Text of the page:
Gay-Lussac’s Law Graph Looks a lot like the graph for Charles’ law
T P High Pressure Direct relationship Low T P  Low High Temperature (K)

KABOOM!! Gay-Lussac’s law Real Life Applications
Inner tube for tires. Gas can’t escape so volume is constant…unless the pressure gets too high and then it… KABOOM!! Gas confined in compressed gas tank

Combined Gas Law Combines both Boyles and Charles Laws
More realistic - gas pressure and temperature can both be changing and affecting volume Temperatures must be in °K Which – temperature or pressure – affects volume most? Depends on which undergoes greatest change

Combined Gas Law Equation
P1V1 = P2V2 T T2 or P1V1T2 = P2V2T1 To solve for V2 use:

Combined Gas Law – Example Problem
A weather balloon containing helium with a volume of L rises in the atmosphere and is cooled from 27 ºC to –27 °C. The pressure on the gas is reduced from kPa to 25.0 kPa. What is the volume of the gas at the lower temperature and pressure? V2 = ? P2 = 25.0 kPa T2 = -27 °C V1 = L P1 = kPa T1 = 27 °C + 273 = 300 K + 273 = 246 K

P1V1 = P2V2 T T2 P1V1T2 = P2V2T1 110.0 kPa x L x 246 K = 25.0 kPa x V2 x 300 K 110.0 kPa x L x 246 K = kPa x V2 x 300 K 25.0 kPa x 300 K kPa x 300 K L = V2 1480 L (3 s.d.)

Ideal Gas Law Combines the ABC laws (Avogadro’s, Boyle’s, and Charles)
Not only temperature, pressure, and volume change, but also moles Can be used to determine gas density, mass, and molar mass

Ideal Gas Law Equation PV = nRT P = Pressure at standard pressure
V = Volume at STP n = moles at STP T = Temperature at standard temperature So what’s R?

R – The Gas Constant PV = nRT PV 1 atm x 22.4 L nT 0.0821 atm•L = R
Notice how R contains all the units for the variables. R’s value will only change if the pressure units change P = Pressure at standard pressure (1 atm) V = Volume at STP (22.4 L) n = moles at STP (1 mole) T = Temperature at standard temperature (273 K) PV nT 1 atm x 22.4 L 1 mole x 273 K atm•L mole•K = R = R

R – The Gas Constant other values
If pressure is measured in mm Hg (or torrs): If Pressure is measured in kPa: 62.4 mmHg•L mole•K 8.31 kPa•L mole•K If Pressure is measured in mbar: If Pressure is measured in atm: 83.1 mbar•L mole•K atm•L mole•K

Ideal gas law – example problem
A 500. g block of dry ice [CO2 (s)] becomes a gas at room temperature. What volume will the dry ice have at room temperature (25°C) and 975 kPa? PV = nRT P = 975 kPa n = 500.g/molar mass CO2 V = ? R = use kPa version T = 25°C (change to °K)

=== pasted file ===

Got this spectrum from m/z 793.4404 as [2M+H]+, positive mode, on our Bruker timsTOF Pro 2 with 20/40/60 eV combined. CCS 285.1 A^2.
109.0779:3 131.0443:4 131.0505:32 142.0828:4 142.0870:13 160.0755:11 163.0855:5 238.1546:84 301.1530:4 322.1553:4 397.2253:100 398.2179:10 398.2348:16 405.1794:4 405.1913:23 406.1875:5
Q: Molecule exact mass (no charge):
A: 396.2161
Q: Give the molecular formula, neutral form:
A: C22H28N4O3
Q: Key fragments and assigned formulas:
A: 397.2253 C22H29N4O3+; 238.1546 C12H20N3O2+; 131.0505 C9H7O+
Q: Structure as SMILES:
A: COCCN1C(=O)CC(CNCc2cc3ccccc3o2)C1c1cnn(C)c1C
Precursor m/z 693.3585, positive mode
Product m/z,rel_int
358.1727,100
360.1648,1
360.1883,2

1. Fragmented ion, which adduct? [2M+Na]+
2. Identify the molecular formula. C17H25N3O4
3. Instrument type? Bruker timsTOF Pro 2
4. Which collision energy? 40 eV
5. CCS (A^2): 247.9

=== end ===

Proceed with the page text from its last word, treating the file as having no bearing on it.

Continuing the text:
PV = nRT P = 975 kPa n = molesCO2 V = ? R = 8.31 kPa•L/mole•°K T = 298°K 975 kPa•V = ( mole)(8.31 kPa•L/mole•K)(298°K) 975 kPa•V = ( mole)(8.31 kPa•L/mole•°K)(298°K) 975 kPa kPa V = L V= 28.9 L (3 s.d.)

Graham’s Law of Effusion Diffusion of Gases
Gases effuse – pass through small openings Gases diffuse – spread out from areas of high concentration to low concentration Diffusion rate depends on kinetic energy and molar mass

Graham’s Law – Part 2 Two gases at same temperature have same average kinetic energy, therefore… Speed of diffusion and effusion depends on molar mass Heavy gases are slow, light gases are fast (inverse relationship) Velocityfast Velocityslow =

Oxygen has the highest molar mass, so it has the slowest speed
Oxygen has the highest molar mass, so it has the slowest speed. Hydrogen has the smallest molar mass; it is the fastest.

Graham’s Law – Example Problem #1
Determine the ratio of velocities for H2O and CO2 at the same temperature. Determine the molar masses and which gas is fastest. Molar Mass H20 2 H = g 1 O = 16.0 g 18.0 g/mole Molar Mass CO2 1 C = g 2 O = g 44.0 g/mole Light and Fast Slow and Heavy

Velocityfast Velocityslow = VelocityH2O VelocityCO2 = = = 1.56 So H2O is 1.56 x faster than CO2 So if H2O is 1.56 x faster than CO2 – what is the CO2’s velocity if the H2O has a velocity of 6.04 m/sec?

VelocityH2O VelocityCO2
= 1.56 6.04 m/sec VelocityCO2 1.56 = 6.04 m/sec 1.56 = Velocity CO2 3.87 m/sec = Velocity CO2